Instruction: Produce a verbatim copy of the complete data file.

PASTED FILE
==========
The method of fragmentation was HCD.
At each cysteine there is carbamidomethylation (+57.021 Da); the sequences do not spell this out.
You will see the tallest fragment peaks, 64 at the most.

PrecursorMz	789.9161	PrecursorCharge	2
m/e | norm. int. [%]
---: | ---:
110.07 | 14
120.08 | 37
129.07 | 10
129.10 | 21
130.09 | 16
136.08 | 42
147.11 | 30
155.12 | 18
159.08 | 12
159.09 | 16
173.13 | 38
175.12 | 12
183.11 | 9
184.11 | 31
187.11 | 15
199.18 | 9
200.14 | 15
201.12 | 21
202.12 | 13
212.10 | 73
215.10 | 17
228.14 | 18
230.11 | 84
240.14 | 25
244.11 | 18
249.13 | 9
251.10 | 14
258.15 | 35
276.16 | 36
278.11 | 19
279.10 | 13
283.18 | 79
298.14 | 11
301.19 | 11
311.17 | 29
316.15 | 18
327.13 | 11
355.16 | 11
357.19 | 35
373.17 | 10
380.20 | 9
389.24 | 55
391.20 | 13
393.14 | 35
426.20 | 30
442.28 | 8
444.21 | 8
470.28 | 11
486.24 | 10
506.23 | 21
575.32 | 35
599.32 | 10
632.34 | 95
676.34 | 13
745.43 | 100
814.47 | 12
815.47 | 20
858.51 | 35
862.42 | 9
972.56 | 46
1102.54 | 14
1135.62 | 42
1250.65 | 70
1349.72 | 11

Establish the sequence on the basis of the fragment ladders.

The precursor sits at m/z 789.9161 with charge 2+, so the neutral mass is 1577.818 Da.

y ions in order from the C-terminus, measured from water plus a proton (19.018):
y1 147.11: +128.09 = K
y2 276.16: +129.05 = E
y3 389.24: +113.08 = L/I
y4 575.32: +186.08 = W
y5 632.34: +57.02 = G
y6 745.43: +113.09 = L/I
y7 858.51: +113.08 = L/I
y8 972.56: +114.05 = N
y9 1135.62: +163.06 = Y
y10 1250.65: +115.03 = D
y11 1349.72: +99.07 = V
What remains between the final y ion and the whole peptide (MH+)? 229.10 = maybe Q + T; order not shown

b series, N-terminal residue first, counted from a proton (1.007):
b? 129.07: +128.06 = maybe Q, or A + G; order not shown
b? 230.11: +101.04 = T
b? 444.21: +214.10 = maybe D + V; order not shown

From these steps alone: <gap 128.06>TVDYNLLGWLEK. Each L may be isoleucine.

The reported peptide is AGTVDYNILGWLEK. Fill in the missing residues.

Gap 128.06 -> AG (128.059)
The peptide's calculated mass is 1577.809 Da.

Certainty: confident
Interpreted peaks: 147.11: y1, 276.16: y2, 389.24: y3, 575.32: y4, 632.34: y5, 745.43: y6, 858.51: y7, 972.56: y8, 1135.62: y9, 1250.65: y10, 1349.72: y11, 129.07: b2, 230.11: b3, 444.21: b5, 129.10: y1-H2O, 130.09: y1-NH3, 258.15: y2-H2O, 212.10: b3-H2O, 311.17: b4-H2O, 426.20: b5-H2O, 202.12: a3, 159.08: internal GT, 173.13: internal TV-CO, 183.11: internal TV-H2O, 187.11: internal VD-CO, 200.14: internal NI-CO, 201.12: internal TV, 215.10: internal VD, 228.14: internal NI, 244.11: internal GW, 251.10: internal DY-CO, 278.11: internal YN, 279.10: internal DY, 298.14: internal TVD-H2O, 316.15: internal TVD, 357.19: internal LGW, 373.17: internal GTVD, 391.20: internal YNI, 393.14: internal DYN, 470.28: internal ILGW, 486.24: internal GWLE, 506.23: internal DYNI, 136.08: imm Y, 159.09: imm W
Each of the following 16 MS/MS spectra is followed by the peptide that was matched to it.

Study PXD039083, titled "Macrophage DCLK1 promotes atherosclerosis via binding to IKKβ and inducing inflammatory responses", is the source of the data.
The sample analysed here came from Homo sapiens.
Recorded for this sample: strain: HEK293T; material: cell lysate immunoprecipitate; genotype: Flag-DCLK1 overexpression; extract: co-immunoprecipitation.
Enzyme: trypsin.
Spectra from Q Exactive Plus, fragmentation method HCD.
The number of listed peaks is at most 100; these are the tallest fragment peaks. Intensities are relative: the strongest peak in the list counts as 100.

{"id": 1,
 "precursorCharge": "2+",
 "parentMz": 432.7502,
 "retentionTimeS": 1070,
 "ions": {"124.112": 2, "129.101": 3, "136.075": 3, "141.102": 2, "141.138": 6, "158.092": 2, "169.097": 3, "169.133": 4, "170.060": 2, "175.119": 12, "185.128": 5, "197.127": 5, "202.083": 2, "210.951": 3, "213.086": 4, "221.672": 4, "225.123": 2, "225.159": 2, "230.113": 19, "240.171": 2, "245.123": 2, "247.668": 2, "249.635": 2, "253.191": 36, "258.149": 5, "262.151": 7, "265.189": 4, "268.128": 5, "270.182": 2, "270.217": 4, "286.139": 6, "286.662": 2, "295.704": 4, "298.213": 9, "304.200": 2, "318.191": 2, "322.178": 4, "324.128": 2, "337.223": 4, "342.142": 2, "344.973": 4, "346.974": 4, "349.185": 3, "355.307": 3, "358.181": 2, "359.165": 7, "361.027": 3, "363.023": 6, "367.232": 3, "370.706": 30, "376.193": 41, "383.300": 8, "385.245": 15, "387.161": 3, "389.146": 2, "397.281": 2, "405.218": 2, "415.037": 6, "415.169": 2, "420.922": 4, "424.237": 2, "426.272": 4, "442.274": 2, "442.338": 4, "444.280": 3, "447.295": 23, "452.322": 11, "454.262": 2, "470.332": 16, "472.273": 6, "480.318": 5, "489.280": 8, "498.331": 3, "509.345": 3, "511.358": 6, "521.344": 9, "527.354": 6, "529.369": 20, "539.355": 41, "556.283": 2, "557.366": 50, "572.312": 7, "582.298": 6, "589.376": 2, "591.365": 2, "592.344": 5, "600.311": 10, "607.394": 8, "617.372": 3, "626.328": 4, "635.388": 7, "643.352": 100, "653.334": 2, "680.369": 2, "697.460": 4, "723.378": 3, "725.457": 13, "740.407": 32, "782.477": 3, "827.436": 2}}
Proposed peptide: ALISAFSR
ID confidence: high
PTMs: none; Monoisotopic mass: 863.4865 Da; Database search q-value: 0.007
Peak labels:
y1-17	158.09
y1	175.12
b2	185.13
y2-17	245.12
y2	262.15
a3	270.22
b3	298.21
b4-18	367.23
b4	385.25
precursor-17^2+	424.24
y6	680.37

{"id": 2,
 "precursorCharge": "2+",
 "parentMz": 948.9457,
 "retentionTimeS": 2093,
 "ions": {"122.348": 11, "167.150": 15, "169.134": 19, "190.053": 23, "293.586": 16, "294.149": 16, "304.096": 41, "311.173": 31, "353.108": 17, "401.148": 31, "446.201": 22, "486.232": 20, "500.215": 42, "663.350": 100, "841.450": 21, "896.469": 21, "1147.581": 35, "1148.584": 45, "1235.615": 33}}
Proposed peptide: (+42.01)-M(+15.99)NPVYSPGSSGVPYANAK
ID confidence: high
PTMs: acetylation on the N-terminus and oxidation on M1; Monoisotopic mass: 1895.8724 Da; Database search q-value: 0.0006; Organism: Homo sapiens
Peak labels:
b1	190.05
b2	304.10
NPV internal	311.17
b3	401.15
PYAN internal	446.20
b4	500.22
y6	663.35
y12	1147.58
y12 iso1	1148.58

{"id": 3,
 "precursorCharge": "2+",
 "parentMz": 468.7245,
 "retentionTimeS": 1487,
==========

The method of fragmentation was HCD.
At each cysteine there is carbamidomethylation (+57.021 Da); the sequences do not spell this out.
You will see the tallest fragment peaks, 64 at the most.

PrecursorMz	789.9161	PrecursorCharge	2
m/e | norm. int. [%]
---: | ---:
110.07 | 14
120.08 | 37
129.07 | 10
129.10 | 21
130.09 | 16
136.08 | 42
147.11 | 30
155.12 | 18
159.08 | 12
159.09 | 16
173.13 | 38
175.12 | 12
183.11 | 9
184.11 | 31
187.11 | 15
199.18 | 9
200.14 | 15
201.12 | 21
202.12 | 13
212.10 | 73
215.10 | 17
228.14 | 18
230.11 | 84
240.14 | 25
244.11 | 18
249.13 | 9
251.10 | 14
258.15 | 35
276.16 | 36
278.11 | 19
279.10 | 13
283.18 | 79
298.14 | 11
301.19 | 11
311.17 | 29
316.15 | 18
327.13 | 11
355.16 | 11
357.19 | 35
373.17 | 10
380.20 | 9
389.24 | 55
391.20 | 13
393.14 | 35
426.20 | 30
442.28 | 8
444.21 | 8
470.28 | 11
486.24 | 10
506.23 | 21
575.32 | 35
599.32 | 10
632.34 | 95
676.34 | 13
745.43 | 100
814.47 | 12
815.47 | 20
858.51 | 35
862.42 | 9
972.56 | 46
1102.54 | 14
1135.62 | 42
1250.65 | 70
1349.72 | 11

Establish the sequence on the basis of the fragment ladders.

The precursor sits at m/z 789.9161 with charge 2+, so the neutral mass is 1577.818 Da.

y ions in order from the C-terminus, measured from water plus a proton (19.018):
y1 147.11: +128.09 = K
y2 276.16: +129.05 = E
y3 389.24: +113.08 = L/I
y4 575.32: +186.08 = W
y5 632.34: +57.02 = G
y6 745.43: +113.09 = L/I
y7 858.51: +113.08 = L/I
y8 972.56: +114.05 = N
y9 1135.62: +163.06 = Y
y10 1250.65: +115.03 = D
y11 1349.72: +99.07 = V
What remains between the final y ion and the whole peptide (MH+)? 229.10 = maybe Q + T; order not shown

b series, N-terminal residue first, counted from a proton (1.007):
b? 129.07: +128.06 = maybe Q, or A + G; order not shown
b? 230.11: +101.04 = T
b? 444.21: +214.10 = maybe D + V; order not shown

From these steps alone: <gap 128.06>TVDYNLLGWLEK. Each L may be isoleucine.

The reported peptide is AGTVDYNILGWLEK. Fill in the missing residues.

Gap 128.06 -> AG (128.059)
The peptide's calculated mass is 1577.809 Da.

Certainty: confident
Interpreted peaks: 147.11: y1, 276.16: y2, 389.24: y3, 575.32: y4, 632.34: y5, 745.43: y6, 858.51: y7, 972.56: y8, 1135.62: y9, 1250.65: y10, 1349.72: y11, 129.07: b2, 230.11: b3, 444.21: b5, 129.10: y1-H2O, 130.09: y1-NH3, 258.15: y2-H2O, 212.10: b3-H2O, 311.17: b4-H2O, 426.20: b5-H2O, 202.12: a3, 159.08: internal GT, 173.13: internal TV-CO, 183.11: internal TV-H2O, 187.11: internal VD-CO, 200.14: internal NI-CO, 201.12: internal TV, 215.10: internal VD, 228.14: internal NI, 244.11: internal GW, 251.10: internal DY-CO, 278.11: internal YN, 279.10: internal DY, 298.14: internal TVD-H2O, 316.15: internal TVD, 357.19: internal LGW, 373.17: internal GTVD, 391.20: internal YNI, 393.14: internal DYN, 470.28: internal ILGW, 486.24: internal GWLE, 506.23: internal DYNI, 136.08: imm Y, 159.09: imm W
Each of the following 16 MS/MS spectra is followed by the peptide that was matched to it.

Study PXD039083, titled "Macrophage DCLK1 promotes atherosclerosis via binding to IKKβ and inducing inflammatory responses", is the source of the data.
The sample analysed here came from Homo sapiens.
Recorded for this sample: strain: HEK293T; material: cell lysate immunoprecipitate; genotype: Flag-DCLK1 overexpression; extract: co-immunoprecipitation.
Enzyme: trypsin.
Spectra from Q Exactive Plus, fragmentation method HCD.
The number of listed peaks is at most 100; these are the tallest fragment peaks. Intensities are relative: the strongest peak in the list counts as 100.

{"id": 1,
 "precursorCharge": "2+",
 "parentMz": 432.7502,
 "retentionTimeS": 1070,
 "ions": {"124.112": 2, "129.101": 3, "136.075": 3, "141.102": 2, "141.138": 6, "158.092": 2, "169.097": 3, "169.133": 4, "170.060": 2, "175.119": 12, "185.128": 5, "197.127": 5, "202.083": 2, "210.951": 3, "213.086": 4, "221.672": 4, "225.123": 2, "225.159": 2, "230.113": 19, "240.171": 2, "245.123": 2, "247.668": 2, "249.635": 2, "253.191": 36, "258.149": 5, "262.151": 7, "265.189": 4, "268.128": 5, "270.182": 2, "270.217": 4, "286.139": 6, "286.662": 2, "295.704": 4, "298.213": 9, "304.200": 2, "318.191": 2, "322.178": 4, "324.128": 2, "337.223": 4, "342.142": 2, "344.973": 4, "346.974": 4, "349.185": 3, "355.307": 3, "358.181": 2, "359.165": 7, "361.027": 3, "363.023": 6, "367.232": 3, "370.706": 30, "376.193": 41, "383.300": 8, "385.245": 15, "387.161": 3, "389.146": 2, "397.281": 2, "405.218": 2, "415.037": 6, "415.169": 2, "420.922": 4, "424.237": 2, "426.272": 4, "442.274": 2, "442.338": 4, "444.280": 3, "447.295": 23, "452.322": 11, "454.262": 2, "470.332": 16, "472.273": 6, "480.318": 5, "489.280": 8, "498.331": 3, "509.345": 3, "511.358": 6, "521.344": 9, "527.354": 6, "529.369": 20, "539.355": 41, "556.283": 2, "557.366": 50, "572.312": 7, "582.298": 6, "589.376": 2, "591.365": 2, "592.344": 5, "600.311": 10, "607.394": 8, "617.372": 3, "626.328": 4, "635.388": 7, "643.352": 100, "653.334": 2, "680.369": 2, "697.460": 4, "723.378": 3, "725.457": 13, "740.407": 32, "782.477": 3, "827.436": 2}}
Proposed peptide: ALISAFSR
ID confidence: high
PTMs: none; Monoisotopic mass: 863.4865 Da; Database search q-value: 0.007
Peak labels:
y1-17	158.09
y1	175.12
b2	185.13
y2-17	245.12
y2	262.15
a3	270.22
b3	298.21
b4-18	367.23
b4	385.25
precursor-17^2+	424.24
y6	680.37

{"id": 2,
 "precursorCharge": "2+",
 "parentMz": 948.9457,
 "retentionTimeS": 2093,
 "ions": {"122.348": 11, "167.150": 15, "169.134": 19, "190.053": 23, "293.586": 16, "294.149": 16, "304.096": 41, "311.173": 31, "353.108": 17, "401.148": 31, "446.201": 22, "486.232": 20, "500.215": 42, "663.350": 100, "841.450": 21, "896.469": 21, "1147.581": 35, "1148.584": 45, "1235.615": 33}}
Proposed peptide: (+42.01)-M(+15.99)NPVYSPGSSGVPYANAK
ID confidence: high
PTMs: acetylation on the N-terminus and oxidation on M1; Monoisotopic mass: 1895.8724 Da; Database search q-value: 0.0006; Organism: Homo sapiens
Peak labels:
b1	190.05
b2	304.10
NPV internal	311.17
b3	401.15
PYAN internal	446.20
b4	500.22
y6	663.35
y12	1147.58
y12 iso1	1148.58

{"id": 3,
 "precursorCharge": "2+",
 "parentMz": 468.7245,
 "retentionTimeS": 1487,